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Gag Rule

May 26, 1836– December 3, 1844

The gag rule consisted of a series of changes to the rules of the U.S. House of Representatives that prohibited the introduction of petitions related to slavery between 1836 and 1844.

The First Amendment to the United States Constitution guarantees the right "to petition the government for a redress of grievances." During the nation's formative years, citizens exercised that right so regularly that early rules of the House of Representatives designated the first thirty days of each session as petition days. Throughout the remainder of each session, petitions were received on each Monday. Gradually, however, House members began evading controversial petitions, such as those related to slavery, by referring them to committee, printing them in the record, and then ignoring them.

By the 1830s, Congressional tactics for circumventing troublesome petitions were no longer proving effective. Abolitionist organizations, such as the American Anti-Slavery Society, were urging citizens to flood the House with anti-slavery petitions. During that decade, the number of petitions increased from the hundreds to the thousands, with hundreds of thousands of signatures. Many of the petitions focused on the abolition of slavery in Washington, D.C. At a time when national expansion provoked disputes over the authority of Congress to regulate slavery in the territories, abolitionists argued that the Constitution undeniably empowered the legislature to ban slavery in the nation's capital.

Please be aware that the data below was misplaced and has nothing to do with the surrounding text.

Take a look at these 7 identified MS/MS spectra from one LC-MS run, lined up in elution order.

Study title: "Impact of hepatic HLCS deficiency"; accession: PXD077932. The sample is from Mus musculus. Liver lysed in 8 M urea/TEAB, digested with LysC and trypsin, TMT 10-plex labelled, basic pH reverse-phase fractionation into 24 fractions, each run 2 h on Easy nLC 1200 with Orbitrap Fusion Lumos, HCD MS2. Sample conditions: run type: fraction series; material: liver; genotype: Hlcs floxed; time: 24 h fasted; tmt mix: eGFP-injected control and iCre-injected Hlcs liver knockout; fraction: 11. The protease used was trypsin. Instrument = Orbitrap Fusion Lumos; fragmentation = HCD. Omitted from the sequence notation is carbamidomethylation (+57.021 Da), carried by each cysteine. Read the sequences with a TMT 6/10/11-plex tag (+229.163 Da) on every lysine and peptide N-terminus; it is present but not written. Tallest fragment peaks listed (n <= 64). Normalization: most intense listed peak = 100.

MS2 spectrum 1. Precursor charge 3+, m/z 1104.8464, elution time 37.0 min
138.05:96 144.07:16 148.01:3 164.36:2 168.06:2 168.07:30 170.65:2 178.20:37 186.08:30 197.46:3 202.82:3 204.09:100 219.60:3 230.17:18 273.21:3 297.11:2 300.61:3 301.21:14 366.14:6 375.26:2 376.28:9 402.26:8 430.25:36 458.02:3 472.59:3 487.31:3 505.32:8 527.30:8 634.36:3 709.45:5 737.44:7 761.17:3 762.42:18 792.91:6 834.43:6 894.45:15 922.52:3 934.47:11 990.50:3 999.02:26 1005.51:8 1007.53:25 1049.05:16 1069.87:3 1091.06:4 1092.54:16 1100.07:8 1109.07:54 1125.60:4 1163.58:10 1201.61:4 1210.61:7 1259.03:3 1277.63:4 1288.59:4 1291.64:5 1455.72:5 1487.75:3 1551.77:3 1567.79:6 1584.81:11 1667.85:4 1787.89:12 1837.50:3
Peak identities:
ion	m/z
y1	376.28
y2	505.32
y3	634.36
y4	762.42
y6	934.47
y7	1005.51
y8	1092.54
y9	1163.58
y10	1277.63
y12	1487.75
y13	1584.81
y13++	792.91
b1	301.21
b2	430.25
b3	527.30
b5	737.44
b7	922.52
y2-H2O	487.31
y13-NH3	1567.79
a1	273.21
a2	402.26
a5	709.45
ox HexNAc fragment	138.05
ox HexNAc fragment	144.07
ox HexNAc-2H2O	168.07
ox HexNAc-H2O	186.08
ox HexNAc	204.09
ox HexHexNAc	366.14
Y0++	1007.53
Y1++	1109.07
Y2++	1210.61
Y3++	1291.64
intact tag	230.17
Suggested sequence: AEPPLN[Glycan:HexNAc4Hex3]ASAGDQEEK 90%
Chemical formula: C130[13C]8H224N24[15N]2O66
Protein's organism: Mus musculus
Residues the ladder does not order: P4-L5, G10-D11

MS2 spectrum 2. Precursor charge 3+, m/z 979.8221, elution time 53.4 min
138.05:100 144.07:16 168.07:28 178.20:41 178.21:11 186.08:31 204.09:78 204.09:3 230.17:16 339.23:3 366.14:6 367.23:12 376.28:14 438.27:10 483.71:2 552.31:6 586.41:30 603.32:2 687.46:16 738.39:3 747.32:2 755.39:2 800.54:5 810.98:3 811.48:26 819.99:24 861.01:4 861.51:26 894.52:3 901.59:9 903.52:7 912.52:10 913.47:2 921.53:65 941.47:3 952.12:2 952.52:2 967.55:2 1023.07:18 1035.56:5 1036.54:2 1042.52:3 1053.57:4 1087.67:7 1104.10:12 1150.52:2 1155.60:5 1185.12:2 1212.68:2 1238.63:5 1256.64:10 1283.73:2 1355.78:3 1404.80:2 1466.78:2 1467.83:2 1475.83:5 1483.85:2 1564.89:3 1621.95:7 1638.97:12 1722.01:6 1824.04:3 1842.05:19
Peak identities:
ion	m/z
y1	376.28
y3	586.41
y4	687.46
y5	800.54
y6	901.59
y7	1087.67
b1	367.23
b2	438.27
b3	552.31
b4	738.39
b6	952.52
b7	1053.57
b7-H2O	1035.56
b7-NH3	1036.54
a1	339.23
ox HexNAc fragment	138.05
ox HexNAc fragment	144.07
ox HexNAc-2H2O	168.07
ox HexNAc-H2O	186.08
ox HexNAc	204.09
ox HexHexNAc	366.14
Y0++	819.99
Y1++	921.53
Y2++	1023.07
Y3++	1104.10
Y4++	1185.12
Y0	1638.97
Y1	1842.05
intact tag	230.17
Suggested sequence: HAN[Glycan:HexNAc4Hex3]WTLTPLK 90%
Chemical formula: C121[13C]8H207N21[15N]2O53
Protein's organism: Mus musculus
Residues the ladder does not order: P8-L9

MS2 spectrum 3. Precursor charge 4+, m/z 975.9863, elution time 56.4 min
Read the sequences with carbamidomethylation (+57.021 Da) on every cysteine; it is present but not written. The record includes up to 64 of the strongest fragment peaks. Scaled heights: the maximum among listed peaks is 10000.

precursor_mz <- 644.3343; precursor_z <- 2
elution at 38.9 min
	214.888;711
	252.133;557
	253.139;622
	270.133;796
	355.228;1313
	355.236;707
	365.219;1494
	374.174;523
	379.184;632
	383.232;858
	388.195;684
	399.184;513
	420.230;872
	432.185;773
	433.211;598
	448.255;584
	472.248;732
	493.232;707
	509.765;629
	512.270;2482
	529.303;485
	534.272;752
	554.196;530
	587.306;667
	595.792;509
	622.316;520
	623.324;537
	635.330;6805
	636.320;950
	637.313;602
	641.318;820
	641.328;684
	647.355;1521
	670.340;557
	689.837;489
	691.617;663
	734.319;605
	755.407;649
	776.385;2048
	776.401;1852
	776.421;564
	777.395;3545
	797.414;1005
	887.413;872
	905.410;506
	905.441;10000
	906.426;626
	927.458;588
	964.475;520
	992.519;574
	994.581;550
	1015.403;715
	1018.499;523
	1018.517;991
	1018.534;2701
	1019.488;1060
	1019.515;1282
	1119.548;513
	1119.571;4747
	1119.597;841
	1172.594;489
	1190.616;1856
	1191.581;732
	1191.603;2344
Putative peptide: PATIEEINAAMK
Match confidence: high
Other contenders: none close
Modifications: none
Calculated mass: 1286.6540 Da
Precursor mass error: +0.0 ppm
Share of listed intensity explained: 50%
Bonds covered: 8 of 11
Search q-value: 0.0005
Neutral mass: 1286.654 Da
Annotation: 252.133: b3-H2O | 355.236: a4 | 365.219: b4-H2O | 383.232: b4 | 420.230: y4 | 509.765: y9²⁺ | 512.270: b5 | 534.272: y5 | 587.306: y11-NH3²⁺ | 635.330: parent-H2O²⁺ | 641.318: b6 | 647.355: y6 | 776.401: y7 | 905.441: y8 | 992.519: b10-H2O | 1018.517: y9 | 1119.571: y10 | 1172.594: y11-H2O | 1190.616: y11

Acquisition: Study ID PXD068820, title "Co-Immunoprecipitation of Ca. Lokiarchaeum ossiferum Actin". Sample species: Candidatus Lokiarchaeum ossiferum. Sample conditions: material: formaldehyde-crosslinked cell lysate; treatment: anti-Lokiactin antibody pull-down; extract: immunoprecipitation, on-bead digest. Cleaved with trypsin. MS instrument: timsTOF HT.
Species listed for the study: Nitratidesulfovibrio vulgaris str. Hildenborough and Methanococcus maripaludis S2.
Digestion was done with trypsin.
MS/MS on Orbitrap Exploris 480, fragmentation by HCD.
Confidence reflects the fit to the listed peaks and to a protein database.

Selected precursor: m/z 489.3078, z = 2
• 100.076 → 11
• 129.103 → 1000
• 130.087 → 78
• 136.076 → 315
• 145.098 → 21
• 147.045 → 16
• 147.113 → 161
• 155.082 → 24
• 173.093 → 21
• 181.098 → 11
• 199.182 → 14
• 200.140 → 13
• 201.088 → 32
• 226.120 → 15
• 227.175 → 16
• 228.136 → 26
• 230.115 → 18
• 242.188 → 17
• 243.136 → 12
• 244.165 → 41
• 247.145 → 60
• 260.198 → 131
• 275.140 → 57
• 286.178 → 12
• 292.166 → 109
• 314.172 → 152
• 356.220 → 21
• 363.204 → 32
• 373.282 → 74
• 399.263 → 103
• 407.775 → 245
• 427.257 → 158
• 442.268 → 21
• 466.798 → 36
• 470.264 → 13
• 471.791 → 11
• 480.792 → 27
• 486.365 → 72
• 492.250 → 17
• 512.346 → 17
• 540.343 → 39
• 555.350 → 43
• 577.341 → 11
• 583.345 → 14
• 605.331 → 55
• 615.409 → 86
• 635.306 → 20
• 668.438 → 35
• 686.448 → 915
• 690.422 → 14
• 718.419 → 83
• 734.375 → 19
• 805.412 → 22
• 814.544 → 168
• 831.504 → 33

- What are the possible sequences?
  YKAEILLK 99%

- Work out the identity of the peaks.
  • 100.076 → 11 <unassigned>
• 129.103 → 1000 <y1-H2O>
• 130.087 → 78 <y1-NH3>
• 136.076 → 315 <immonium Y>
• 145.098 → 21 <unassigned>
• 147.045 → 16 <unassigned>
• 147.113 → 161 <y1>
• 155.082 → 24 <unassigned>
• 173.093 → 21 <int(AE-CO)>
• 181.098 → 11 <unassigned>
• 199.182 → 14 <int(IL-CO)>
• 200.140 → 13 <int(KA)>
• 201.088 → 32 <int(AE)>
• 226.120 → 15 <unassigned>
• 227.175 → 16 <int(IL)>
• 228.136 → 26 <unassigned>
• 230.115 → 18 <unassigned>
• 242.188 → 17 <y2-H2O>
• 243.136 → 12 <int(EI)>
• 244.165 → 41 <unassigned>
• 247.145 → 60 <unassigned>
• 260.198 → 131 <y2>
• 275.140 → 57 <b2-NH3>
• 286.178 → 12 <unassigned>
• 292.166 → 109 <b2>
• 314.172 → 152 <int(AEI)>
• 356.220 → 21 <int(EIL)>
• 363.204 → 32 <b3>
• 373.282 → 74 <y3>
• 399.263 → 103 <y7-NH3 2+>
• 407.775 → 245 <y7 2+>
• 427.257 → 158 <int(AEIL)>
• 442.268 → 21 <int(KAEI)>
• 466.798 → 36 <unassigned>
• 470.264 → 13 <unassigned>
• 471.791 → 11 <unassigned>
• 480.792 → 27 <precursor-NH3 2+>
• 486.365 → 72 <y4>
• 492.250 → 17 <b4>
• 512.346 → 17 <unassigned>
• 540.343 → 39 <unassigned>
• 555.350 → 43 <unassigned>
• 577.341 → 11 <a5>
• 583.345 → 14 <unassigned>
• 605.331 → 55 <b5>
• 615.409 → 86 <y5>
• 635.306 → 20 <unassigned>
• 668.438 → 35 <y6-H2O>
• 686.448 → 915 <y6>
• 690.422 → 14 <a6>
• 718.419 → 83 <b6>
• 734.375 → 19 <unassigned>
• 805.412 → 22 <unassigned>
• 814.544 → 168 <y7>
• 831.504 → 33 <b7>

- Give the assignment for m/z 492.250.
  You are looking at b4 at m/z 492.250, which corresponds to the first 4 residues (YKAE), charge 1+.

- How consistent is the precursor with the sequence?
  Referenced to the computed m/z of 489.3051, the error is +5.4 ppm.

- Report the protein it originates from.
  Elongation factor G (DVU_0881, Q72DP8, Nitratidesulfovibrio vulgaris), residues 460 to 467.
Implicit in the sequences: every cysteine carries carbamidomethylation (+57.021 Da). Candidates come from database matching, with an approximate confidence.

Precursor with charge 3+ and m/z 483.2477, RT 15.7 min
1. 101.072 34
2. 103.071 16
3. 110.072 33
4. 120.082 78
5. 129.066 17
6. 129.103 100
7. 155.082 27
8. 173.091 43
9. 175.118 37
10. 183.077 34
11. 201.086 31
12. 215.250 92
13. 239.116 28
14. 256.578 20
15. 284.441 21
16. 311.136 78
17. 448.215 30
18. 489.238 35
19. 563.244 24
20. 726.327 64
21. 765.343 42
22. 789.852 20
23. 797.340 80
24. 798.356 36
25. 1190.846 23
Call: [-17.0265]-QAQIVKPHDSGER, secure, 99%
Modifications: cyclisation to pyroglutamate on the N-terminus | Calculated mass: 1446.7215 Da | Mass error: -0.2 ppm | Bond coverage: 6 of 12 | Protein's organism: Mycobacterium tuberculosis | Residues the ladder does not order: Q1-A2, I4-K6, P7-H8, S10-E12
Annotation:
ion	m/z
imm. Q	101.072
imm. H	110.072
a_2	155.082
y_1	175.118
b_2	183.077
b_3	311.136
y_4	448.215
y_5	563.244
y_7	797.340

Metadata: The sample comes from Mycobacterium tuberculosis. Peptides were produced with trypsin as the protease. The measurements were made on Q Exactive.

Alarmed by the torrent of petitions and the possibility of abolitionists creating a crack in the façade of human bondage, Southern Congressmen went on the offensive. When William Jackson of Massachusetts introduced an anti-slavery petition in the House on December 18, 1835, James Henry Hammond of South Carolina moved that it not be received. Hammond complained that “he could not sit there and see the rights of the southern people assaulted day after day, by the ignorant fanatics from whom these memorials proceed.” For the next two months, House members wrangled over Hammond's motion. On February 4, 1836, Henry L. Pinckney of South Carolina proposed merging all anti-slavery petitions and referring them to a select committee, charged with determining the authority of Congress to regulate slavery in the territories and in the District of Columbia. House Speaker James K. Polk consented and appointed a nine-man committee to study the matter and draft recommendations. Polk designated Pinckney to serve as chair. Three months later, the Pinckney Committee submitted its report, which concluded that Congress had no constitutional authority to regulate slavery in the territories and that it would be "impolitic" for it to disturb the status of slavery in the nation's capital. The committee went on to recommend that:

All petitions, memorials, resolutions, propositions, or papers, relating in any way, or to any extent whatsoever, to the subject of slavery or the abolition of slavery, shall, without being either printed or referred, be laid on the table and that no further action whatever shall be had thereon.